Regardless the FIB entry state, if the L3PLR supports FRR and has a valid backup path, it MUST forward PDUs from all frames returned by L2PLR to the backup path. If the FIB entry is invalid, FRR MUST be activated for all packets having their destination impacted by the entry, not only those from returned frames. PDUs to be sent over backup path are encapsulated in an ordinary way. If L3PLR does not have any valid backup path, the packet MUST be dropped.

5. Network convergence

L2PLR MUST stop returning frames when the respective MAC table entry is deleted or put into valid state. Either change triggers normal operation for these frames.

If a FIB entry (for a neighbor) has been invalid sufficiently long, the routing process declares the neighbor unreachable. Time interval for such change is not defined in this document. Before the expiration, L3PLR SHOULD be probing logical address from the FIB entry. The entity being probed might reply either with the original MAC address (after L2 network converges), or with a new MAC address. Once FIB entry is valid again, reachability is considered renewed. Not receiving returned frames for a period of time MUST NOT be interpreted as renewal of reachability.

6. Interoperability considerations

Frames returned by L2PLR can be forwarded by switches which do not support the method. However, such switches and other L1 or L2 devices may prevent L2PLR from detecting link failure. Operator should avoid using them if the full support of the method is required.

If L3PLR not supporting the method received frames returned by L2PLR, the frames would be discarded due to unrecognized Ethertype value. Advertising support of the method is not covered in this document. Operator must ensure frames are returned to an entity with can act as L3PLR. Default behavior of returning a frame to its original sender is overridden when MAC address of L3PLR is used for destination MAC address of the returned frame.

7. Implementation status

The method described in this document has not been implemented.

8. Security Considerations

The method may be misused for malicious redirection of traffic. If there are multiple paths from a L3PLR to a destination, secondary path may use a weaker encryption than the primary path. Even worse, secondary path may use no encryption while the primary path does. In such scenario, an attacker may intercept a frame on primary path, modify it to look like a returned frame and inject it back. Thus, L3PLR which received such frame would be spoofed to believe the primary path failed. The frame would be sent over the secondary path where the attacker might be able to eavesdrop its payload.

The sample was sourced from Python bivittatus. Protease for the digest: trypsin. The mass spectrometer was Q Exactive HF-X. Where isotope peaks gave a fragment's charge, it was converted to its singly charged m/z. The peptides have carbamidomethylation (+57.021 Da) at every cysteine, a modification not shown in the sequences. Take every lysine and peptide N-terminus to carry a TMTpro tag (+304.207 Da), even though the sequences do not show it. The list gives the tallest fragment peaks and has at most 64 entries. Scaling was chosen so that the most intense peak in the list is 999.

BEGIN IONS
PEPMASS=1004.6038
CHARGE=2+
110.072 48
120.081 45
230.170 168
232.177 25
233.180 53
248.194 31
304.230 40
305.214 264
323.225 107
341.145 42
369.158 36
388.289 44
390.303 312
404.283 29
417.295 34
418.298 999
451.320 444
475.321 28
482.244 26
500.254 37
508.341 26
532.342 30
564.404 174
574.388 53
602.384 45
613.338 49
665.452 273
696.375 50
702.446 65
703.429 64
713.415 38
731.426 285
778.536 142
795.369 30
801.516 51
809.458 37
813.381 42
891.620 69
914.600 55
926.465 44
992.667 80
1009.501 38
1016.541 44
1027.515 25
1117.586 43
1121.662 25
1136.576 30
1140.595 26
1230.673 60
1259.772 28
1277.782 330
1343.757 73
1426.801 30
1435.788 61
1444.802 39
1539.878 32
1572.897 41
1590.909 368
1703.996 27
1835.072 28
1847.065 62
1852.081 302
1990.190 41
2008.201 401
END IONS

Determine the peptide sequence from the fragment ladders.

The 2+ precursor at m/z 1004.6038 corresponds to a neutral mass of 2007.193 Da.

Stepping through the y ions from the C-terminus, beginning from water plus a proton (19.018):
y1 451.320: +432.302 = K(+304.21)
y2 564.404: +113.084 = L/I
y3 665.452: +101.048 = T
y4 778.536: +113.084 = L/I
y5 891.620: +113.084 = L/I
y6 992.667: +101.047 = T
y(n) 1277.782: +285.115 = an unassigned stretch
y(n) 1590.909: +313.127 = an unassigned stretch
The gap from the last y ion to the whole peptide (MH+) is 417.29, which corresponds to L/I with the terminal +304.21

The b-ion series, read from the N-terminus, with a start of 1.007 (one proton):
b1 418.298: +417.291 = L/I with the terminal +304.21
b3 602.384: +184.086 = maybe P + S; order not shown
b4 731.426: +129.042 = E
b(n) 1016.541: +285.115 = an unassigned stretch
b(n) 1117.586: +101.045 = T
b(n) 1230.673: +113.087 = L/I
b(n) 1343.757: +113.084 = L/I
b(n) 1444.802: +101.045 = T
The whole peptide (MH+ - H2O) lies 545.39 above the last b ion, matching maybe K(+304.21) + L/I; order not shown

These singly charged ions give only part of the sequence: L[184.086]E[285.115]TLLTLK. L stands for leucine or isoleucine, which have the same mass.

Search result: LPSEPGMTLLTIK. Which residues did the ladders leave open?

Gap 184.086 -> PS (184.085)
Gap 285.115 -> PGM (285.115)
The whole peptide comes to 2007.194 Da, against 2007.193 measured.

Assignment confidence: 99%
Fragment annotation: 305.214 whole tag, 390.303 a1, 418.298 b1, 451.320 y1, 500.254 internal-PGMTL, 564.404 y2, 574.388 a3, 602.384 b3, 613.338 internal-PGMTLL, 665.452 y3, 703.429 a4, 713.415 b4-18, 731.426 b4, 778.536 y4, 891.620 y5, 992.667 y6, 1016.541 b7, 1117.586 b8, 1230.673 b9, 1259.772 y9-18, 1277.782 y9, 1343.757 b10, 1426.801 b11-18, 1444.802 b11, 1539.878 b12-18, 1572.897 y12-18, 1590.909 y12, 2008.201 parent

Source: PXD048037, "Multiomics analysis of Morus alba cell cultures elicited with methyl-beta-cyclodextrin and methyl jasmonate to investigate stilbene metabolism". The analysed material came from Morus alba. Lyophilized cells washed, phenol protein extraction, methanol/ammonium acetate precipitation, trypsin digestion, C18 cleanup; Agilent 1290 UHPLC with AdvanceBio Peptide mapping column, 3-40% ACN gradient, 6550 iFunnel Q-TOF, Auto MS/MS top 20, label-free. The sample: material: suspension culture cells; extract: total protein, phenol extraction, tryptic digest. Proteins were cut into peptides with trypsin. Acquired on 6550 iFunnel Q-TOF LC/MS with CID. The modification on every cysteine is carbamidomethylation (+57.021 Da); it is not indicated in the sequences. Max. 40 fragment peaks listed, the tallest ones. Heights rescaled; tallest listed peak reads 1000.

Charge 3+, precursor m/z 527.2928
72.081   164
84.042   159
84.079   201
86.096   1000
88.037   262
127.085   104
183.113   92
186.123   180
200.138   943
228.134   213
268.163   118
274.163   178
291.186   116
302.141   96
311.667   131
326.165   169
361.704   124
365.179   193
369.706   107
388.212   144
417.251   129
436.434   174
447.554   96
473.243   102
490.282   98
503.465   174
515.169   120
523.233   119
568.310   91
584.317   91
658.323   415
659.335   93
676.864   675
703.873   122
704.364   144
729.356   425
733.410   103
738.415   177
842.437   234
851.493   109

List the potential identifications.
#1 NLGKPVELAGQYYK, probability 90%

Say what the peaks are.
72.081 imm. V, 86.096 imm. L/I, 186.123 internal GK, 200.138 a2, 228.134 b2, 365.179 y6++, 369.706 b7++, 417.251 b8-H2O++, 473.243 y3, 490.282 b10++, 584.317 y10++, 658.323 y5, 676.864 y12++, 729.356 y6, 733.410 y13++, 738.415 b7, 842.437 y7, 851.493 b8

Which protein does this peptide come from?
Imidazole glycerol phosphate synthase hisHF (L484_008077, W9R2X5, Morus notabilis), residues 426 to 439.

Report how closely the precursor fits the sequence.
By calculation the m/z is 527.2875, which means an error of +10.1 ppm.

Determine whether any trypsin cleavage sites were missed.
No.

To prevent from such attack, MACsec should be deployed on a link of the primary path. This would make impossible for an unauthorized entity to modify a frame without a receiver being able to detect the spoofed frame. The countermeasure presumes L2PLR is trusted by receiver of returned frame. The trust establishment is specified by MACsec standard (IEEE 802.1AE) and is not covered in this document. If the frame not protected by MACsec must be returned, the L2PLR applies MACsec integrity protection on the modified frame. If the frame protected by MACsec must be returned, the L2PLR may decrypt the frame, modifies it, re-encrypts it and applies the integrity protection. In either case L3PLR should be able to detect a spoofed returned frame.

9. IANA Considerations

The method requires new Ethertype values. For each higher-layer protocol which needs to be supported a unique value is needed. This value would be used for returned frames of the respective protocol only. Since IANA does not assign Ethertype values [RFC7042], the requirement is applicable for IEEE.

10. References

10.1. Normative References

Seaman, M., "IEEE Standard for Local and metropolitan area networks–Media Access Control (MAC) Security", , <>.
Narten, T., Nordmark, E., Simpson, W., and H. Soliman, "Neighbor Discovery for IP version 6 (IPv6)", RFC 4861, DOI 10.17487/RFC4861, , <>.
Plummer, D., "An Ethernet Address Resolution Protocol: Or Converting Network Protocol Addresses to 48.bit Ethernet Address for Transmission on Ethernet Hardware", STD 37, RFC 826, DOI 10.17487/RFC0826, , <>.

10.2. Informative References

Katz, D. and D. Ward, "Bidirectional Forwarding Detection (BFD)", RFC 5880, DOI 10.17487/RFC5880, , <>.
Eastlake 3rd, D. and J. Abley, "IANA Considerations and IETF Protocol and Documentation Usage for IEEE 802 Parameters", BCP 141, RFC 7042, DOI 10.17487/RFC7042, , <>.

Author's Address

Martin Hajduk